Stephen White, DVM, Dipl. ACVD, a professor in the Department of Medicine and Epidemiology at the University of California, Davis, School of Veterinary Medicine, and Anthony Yu, DVM, MS, Dipl. ACVD, associate professor of dermatology at the University of Guelph's Ontario Veterinary College, presented a whirlwind tour of just about every skin disease known in the horse. They described systematic diagnostic testing and treatment along each stop to attendees of the 52nd annual American Association of Equine Practitioners convention, held Dec. 2-6, 2006, in San Antonio, Texas. Skin ailments were broken down into classifications of pruritic (itching), nodular, or crusting lesions. The variety of problems discussed included common equine skin diseases like sarcoids, insect hypersensitivity, hives, allergies, photosensitivity, skin cancer, and a variety of fungal and bacterial infections.

Pertaining to the topic of the pruritic horse, one bacterial infection they discussed is currently of great concern due to emerging implications in public human health--Staphylococcus species. A greater prevalence of methicillin-resistant S. aureus (MRSA) poses a potential threat to humans that have close contact with infected horses. MRSA has been identified as colonizing "normal" horses and humans, yet can be devastating if clinical infection occurs.

When skin appears to have a variable scaling and non-scaling pattern, it was suggested that a fair presumptive diagnosis could be a bacterial infection. Rain scald (caused by Dermatophilus bacteria), with its typical paintbrush-appearing lesions, is a common bacterial skin infection in humid climates. In the presence of environmental moisture, areas of skin trauma are susceptible to infection from bacteria-contaminated crusts dropped from an infected carrier horse.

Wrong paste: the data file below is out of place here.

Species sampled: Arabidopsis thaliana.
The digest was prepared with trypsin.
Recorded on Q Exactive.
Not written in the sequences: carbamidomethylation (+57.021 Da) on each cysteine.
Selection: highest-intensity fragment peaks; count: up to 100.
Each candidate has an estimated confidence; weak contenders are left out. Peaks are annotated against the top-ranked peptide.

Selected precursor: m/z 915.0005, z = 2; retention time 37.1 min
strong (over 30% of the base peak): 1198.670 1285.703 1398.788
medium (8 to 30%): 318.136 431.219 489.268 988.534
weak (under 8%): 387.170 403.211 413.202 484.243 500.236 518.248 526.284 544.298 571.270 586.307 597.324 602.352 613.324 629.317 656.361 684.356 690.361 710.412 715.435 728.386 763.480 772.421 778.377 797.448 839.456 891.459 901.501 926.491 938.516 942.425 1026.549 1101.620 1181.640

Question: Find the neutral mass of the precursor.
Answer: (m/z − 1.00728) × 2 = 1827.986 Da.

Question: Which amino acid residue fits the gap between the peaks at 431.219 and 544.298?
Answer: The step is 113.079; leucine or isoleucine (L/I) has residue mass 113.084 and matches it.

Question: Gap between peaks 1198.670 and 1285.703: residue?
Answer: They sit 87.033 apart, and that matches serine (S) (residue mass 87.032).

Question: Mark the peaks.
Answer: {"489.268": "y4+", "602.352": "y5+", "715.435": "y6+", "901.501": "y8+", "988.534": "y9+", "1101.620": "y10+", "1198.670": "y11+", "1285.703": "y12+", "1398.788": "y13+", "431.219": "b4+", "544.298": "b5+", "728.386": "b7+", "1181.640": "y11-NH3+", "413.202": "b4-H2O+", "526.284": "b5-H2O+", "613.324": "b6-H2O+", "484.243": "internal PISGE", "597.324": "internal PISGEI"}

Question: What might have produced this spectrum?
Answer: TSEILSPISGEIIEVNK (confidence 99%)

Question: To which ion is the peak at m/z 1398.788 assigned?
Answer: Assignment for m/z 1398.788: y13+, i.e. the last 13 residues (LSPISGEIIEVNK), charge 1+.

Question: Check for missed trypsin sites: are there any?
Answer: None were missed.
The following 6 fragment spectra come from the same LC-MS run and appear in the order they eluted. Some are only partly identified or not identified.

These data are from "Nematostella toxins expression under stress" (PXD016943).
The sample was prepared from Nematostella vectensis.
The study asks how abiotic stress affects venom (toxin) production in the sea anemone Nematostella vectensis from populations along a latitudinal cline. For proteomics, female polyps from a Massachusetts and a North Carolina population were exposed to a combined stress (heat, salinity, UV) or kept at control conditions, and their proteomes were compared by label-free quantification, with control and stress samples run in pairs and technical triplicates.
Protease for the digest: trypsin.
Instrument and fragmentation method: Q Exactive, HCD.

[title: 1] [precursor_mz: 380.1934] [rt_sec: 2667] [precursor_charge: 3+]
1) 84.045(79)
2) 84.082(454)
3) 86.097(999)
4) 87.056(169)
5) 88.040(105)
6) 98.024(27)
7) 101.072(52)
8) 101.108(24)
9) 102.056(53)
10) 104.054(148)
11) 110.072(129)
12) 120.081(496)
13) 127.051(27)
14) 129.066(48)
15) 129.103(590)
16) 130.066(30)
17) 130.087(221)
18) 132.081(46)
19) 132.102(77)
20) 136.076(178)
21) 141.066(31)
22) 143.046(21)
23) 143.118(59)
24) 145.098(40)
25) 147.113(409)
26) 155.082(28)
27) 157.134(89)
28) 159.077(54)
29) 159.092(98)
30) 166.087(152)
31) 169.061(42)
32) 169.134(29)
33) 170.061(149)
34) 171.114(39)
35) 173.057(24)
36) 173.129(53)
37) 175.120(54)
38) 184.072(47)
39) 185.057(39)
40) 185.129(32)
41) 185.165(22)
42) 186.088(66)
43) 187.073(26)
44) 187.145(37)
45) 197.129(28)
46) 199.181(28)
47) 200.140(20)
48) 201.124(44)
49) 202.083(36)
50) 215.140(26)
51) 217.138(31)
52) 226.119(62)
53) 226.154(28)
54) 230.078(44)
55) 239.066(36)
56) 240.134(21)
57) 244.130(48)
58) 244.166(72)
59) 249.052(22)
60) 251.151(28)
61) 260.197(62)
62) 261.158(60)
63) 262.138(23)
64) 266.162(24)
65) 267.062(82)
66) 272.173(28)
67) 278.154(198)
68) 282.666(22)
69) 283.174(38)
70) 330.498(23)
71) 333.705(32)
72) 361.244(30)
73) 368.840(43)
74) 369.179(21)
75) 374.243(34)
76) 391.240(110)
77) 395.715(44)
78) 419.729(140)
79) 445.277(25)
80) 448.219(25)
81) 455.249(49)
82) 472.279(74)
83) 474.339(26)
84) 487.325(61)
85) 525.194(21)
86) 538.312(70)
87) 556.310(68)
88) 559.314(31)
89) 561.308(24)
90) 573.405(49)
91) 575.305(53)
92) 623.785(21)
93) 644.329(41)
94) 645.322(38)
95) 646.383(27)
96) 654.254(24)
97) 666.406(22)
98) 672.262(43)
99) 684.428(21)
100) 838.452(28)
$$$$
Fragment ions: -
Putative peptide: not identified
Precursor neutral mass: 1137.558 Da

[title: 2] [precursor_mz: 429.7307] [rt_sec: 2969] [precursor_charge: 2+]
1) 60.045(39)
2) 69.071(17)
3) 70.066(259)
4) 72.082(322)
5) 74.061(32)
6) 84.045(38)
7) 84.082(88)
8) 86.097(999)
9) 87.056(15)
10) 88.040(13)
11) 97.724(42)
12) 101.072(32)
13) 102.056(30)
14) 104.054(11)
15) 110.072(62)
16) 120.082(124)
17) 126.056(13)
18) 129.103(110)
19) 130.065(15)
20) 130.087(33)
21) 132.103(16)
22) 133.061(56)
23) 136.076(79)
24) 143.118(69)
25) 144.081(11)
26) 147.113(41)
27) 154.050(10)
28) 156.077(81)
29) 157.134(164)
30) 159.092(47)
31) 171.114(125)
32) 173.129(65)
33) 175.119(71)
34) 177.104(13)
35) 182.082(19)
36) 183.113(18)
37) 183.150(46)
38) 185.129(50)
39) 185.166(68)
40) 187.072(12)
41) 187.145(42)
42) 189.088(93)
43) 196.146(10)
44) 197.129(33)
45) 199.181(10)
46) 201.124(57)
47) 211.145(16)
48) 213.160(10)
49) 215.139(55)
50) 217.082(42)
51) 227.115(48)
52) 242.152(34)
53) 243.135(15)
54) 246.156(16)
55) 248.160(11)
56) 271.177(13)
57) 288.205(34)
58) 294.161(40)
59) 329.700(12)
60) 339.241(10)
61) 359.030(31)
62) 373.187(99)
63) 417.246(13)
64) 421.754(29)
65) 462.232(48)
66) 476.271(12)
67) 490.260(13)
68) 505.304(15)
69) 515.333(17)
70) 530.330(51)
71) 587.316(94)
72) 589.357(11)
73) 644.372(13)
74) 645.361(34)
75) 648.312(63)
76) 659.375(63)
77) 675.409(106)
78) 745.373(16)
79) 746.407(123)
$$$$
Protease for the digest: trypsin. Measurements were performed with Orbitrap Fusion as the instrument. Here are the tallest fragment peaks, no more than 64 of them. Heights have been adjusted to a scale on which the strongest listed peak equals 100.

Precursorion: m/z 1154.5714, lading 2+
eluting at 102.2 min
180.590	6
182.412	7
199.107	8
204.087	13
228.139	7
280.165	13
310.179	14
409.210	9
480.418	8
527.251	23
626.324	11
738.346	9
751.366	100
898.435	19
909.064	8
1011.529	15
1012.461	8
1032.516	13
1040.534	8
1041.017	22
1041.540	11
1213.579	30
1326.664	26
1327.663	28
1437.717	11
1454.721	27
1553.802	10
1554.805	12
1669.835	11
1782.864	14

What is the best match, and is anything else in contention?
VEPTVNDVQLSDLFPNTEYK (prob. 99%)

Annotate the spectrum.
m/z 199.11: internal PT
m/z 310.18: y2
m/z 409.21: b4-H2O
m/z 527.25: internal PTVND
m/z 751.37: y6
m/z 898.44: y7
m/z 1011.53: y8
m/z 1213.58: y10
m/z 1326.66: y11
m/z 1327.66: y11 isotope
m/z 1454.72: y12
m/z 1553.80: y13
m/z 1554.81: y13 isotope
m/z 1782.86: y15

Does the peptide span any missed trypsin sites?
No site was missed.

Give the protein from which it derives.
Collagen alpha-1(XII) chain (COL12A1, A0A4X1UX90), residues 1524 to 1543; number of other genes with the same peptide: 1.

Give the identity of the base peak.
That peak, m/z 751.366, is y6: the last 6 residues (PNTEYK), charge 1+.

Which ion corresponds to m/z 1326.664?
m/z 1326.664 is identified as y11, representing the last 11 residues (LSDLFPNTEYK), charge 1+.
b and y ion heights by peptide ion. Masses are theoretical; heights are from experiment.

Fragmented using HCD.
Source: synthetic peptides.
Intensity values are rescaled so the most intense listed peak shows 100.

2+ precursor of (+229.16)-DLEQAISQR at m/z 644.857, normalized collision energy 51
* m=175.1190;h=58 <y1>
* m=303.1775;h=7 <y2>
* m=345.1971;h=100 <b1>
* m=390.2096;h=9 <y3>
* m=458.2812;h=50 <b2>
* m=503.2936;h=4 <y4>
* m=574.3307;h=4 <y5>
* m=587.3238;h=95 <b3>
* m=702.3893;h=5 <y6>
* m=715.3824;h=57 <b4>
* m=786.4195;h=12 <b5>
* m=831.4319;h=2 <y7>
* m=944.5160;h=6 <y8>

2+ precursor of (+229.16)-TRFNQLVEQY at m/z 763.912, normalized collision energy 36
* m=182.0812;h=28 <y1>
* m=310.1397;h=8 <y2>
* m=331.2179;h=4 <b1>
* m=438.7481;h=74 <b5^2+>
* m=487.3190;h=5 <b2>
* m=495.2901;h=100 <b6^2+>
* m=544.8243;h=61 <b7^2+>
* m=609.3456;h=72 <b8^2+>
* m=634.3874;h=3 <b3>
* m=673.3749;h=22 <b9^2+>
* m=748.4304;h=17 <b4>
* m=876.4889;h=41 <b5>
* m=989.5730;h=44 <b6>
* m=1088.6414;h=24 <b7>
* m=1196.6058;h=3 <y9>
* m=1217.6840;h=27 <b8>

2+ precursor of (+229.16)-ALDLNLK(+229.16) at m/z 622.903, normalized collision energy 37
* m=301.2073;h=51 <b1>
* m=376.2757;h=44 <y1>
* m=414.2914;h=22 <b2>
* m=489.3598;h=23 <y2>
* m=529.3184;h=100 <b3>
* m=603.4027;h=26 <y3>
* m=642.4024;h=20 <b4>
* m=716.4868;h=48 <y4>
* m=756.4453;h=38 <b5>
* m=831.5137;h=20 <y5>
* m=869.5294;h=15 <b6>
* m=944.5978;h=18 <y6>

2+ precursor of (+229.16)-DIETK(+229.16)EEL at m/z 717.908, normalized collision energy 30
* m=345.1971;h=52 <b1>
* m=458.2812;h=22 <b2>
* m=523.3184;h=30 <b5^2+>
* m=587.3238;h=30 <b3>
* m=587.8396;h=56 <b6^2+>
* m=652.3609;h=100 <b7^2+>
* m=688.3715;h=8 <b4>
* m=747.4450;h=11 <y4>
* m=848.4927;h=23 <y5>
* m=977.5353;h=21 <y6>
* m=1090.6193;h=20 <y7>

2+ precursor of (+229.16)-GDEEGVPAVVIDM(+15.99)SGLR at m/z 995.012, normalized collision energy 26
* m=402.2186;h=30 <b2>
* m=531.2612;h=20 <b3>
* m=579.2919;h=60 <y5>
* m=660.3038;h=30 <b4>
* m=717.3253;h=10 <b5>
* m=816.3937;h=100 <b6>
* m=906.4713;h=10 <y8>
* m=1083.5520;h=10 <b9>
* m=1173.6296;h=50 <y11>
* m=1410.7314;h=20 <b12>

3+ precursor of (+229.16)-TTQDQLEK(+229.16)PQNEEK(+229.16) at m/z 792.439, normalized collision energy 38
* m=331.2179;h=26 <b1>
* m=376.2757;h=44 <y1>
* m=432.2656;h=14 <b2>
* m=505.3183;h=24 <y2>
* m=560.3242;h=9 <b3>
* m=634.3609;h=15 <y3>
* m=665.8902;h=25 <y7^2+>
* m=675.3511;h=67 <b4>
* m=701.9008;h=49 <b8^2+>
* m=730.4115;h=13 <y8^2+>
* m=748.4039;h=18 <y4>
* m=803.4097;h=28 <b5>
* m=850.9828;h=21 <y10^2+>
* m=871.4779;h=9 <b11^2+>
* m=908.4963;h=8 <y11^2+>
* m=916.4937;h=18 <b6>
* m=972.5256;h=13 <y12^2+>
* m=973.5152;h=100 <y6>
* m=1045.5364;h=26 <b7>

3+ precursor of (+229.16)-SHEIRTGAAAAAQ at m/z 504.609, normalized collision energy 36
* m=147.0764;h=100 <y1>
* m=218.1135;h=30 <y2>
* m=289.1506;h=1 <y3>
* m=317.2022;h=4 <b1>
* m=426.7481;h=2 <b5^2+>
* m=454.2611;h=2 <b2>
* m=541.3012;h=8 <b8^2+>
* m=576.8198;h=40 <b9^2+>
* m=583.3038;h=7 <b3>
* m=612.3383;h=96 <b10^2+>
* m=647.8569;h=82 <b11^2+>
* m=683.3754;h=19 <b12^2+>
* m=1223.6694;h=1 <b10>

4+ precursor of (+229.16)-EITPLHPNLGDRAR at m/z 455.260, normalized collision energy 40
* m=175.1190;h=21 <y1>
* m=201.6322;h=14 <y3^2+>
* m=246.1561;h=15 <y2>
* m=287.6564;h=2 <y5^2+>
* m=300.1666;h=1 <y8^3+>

Other equine skin diseases that might initially create itching include fungal infections (dermatophytosis) such as those organisms that cause ringworm. Previous treatment strategies have used tamed iodine shampoos, but the experts suggested that chlorhexidine (disinfectant and topical anti-infective agent) shampoo products are more effective. One type of yeast, Malassezia spp., is known to cause rubbing of the tail and abdomen in mares infected between the mammary glands.

The most common itching problem in horses is related to insect hypersensitivity, particularly to Culicoides gnats. Horses react to the proteins in the gnats' saliva, the bites themselves, or to the inhaled desiccated (dried) insects. Other flies can cause bites that itch, but these Culicoides gnats seem to incite the most profound itching response, with horses mutilating their tails, manes, and torsos in attempts to relieve their misery. Barns and fences also suffer from their rubbing efforts. Culicoides sensitivity problems are typically seasonal, and certain breeds (like Icelandic ponies) seem to be predisposed. Stabling near standing water increases the risk. It is best to house sensitive horses at the top of a hill, away from wet, low-lying areas where these insects breed. There is also some speculation that vaccines might stimulate the ever-vigilant immune system and create a hyperreactive response to many allergens like mold spores, insect bites, etc.

Other allergic responses abound in equine skin. One example is atopy (a genetic predisposition toward the development of immediate hypersensitivity reactions) that causes chronic recurrent urticaria (hives) related to allergens from food or environmental or respiratory contaminants. Intradermal allergy testing is useful to identify offending proteins. The best management approach relies on keeping a horse's "allergic threshold" below a trigger point; this is accomplished effectively by controlling the environment through modifying stabling as necessary, implementing insect control, minimizing dust in bedding and hay, and keeping the diet simple.